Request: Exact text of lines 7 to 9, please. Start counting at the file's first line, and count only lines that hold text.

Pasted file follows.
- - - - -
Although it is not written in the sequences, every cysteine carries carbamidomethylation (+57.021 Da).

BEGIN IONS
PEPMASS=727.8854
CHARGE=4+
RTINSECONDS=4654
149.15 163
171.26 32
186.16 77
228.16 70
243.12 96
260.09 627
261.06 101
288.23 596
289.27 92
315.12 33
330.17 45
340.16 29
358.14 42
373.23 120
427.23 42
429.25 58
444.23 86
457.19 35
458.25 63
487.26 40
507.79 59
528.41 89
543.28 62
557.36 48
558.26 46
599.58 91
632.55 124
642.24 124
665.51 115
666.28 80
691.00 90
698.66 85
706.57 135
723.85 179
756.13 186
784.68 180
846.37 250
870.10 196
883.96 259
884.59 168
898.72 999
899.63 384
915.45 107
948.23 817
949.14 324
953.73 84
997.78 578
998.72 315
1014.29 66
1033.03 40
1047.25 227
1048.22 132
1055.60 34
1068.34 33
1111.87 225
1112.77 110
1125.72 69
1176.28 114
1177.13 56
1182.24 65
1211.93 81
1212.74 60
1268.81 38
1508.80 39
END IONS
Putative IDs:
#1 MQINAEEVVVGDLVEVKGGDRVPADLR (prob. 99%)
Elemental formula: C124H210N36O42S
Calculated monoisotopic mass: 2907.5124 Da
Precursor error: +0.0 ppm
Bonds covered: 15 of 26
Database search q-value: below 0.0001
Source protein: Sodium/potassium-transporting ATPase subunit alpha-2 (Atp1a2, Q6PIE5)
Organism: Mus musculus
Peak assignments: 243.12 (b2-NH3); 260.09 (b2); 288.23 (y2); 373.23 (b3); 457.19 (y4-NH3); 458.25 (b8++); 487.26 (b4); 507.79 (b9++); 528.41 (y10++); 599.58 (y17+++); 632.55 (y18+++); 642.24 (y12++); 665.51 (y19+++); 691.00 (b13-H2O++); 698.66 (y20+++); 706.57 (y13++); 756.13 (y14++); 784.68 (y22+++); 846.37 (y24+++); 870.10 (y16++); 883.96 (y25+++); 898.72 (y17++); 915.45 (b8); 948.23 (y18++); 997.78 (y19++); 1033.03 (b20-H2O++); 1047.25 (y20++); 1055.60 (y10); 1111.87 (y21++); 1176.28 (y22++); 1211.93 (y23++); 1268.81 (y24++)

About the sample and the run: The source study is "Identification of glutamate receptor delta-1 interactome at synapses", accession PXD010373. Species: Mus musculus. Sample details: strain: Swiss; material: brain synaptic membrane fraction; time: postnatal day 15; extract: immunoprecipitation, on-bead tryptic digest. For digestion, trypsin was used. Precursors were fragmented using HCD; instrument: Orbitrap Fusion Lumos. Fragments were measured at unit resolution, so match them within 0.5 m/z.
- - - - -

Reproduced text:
171.26 32
186.16 77
228.16 70